IN just 19 seconds a 29-year-old Mount Arthur coal mine contract worker was covered in diesel fuel, had part of his body alight and was running for his life towards a ditch as black smoke poured from flames in a refuelling area.
He survived the 10 August, 2017 incident, but received serious burns to the face, neck, torso and arms.
The NSW Resources Regulator has released an investigation report criticising the BHP Muswellbrook mine and contractor, Otraco International owned by Downer EDI, for leaving contract tyre handlers at risk by failing to establish safe refuelling procedures.
The investigation identified the use of petrol adapters since 1995 which were not fit for purpose.
“The fact that the adapter was kept at the mine for such a long time demonstrates that there was a deficiency in the (mine’s) inspection regime for the refuelling facility,” the investigation report said.
The 2017 incident occurred in part because Mount Arthur mine refuelling service cart operators were not aware they were obliged to refuel the contractor’s tyre handlers, and the tyre handlers believed their use of the refuelling area was authorised.
The confusion, caused by a failure to communicate between the mine and the contractor, meant tyre handlers waited up to two hours for refuelling by mine service carts, with some contract workers saying the delay was up to five or six hours.
“The mine’s service cart operators assigned a very low priority to requests made by the contractor to refuel its tyre handlers. Their practice was to prioritise refuelling the mine’s equipment in production,” the Resources Regulator found.
A consequence was contract tyre handler workers were not trained to refuel their machines in the refuelling area but the practice was “normalised”.
The 29-year-old contract worker who had worked in mines for eight years was in an acting position for the day when he was asked to refuel a tyre handling machine. He selected an 800 litres per minute adapter rather than a 300 litre one, because the fittings were the same colour and poorly labelled.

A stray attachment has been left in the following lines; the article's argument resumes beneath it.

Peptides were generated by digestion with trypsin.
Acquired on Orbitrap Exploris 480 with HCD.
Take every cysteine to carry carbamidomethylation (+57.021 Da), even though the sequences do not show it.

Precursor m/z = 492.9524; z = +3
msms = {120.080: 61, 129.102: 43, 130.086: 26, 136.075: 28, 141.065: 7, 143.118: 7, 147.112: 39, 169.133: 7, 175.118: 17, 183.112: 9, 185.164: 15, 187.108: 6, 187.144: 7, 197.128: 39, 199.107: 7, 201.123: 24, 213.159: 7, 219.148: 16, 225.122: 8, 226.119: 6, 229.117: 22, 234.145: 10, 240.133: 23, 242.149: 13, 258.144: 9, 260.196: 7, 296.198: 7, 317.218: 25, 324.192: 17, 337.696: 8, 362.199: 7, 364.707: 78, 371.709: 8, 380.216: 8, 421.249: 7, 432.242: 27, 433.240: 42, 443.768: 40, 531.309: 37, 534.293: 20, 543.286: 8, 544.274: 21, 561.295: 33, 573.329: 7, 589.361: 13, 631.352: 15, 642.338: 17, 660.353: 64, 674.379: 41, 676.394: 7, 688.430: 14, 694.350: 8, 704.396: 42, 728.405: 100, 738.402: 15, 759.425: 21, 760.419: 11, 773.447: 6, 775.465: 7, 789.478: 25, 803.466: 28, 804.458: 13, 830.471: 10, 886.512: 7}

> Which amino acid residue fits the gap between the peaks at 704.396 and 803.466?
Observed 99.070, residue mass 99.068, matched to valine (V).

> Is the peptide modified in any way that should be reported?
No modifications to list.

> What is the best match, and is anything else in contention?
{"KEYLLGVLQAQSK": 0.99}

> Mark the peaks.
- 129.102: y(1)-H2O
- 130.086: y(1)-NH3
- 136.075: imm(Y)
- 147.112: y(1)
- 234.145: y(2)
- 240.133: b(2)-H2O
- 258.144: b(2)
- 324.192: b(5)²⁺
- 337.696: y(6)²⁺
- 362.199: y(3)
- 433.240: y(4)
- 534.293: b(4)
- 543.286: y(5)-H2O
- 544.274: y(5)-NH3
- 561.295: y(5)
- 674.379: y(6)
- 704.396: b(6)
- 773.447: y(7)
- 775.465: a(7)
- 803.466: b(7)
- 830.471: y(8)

Within seconds the fuel nozzle was ejected and “flung around under pressure”, with diesel fuel flowing at a peak of 791 litres per minute after 18 seconds and splashing onto the worker. The investigation report said the worker had the fuel hose over his shoulder at one point to try to arrest the flow.
A “flame flashed back towards the worker” less than 30 seconds after the incident started, and after diesel flowed from the refuelling area to the tyre handler’s engine area and came in contact with engine parts estimated to be more than 300 degrees Celsius.
“The worker’s hair and the sleeves of his long sleeve work shirt caught fire,” the report said.
The worker ran for a drain and extinguished the fire by putting his head into mud. He was flown by rescue helicopter to Royal North Shore Hospital’s burns unit and continues to receive extensive treatment including skin grafts for burns to 8 per cent of his body, including full thickness burns to 5 per cent of his total body surface area.
The Resources Regulator said mine refuelling service cart operators denied issuing instructions to contract workers to use the refuelling station, and over half had seen the contract workers use the refuelling area. It found mine service cart operators “encouraged” contract workers to use the refuelling area.
“Having regard to the size of the workforce at the mine and the large volumes of hydrocarbons stored and used at the refuelling facility, an effective broad-brush risk assessment could have identified all risks associated with the facility’s operation,” the Resources Regulator found.
A BHP spokesperson said Mount Arthur Coal fully participated in the regulator’s detailed investigation and welcomed its involvement.
“Mount Arthur Coal also conducted its own review of the fuel delivery systems at the mine and we have incorporated learnings from that review into our processes and training programs for all operators. Safety continues to be our number one priority,” the spokesperson said.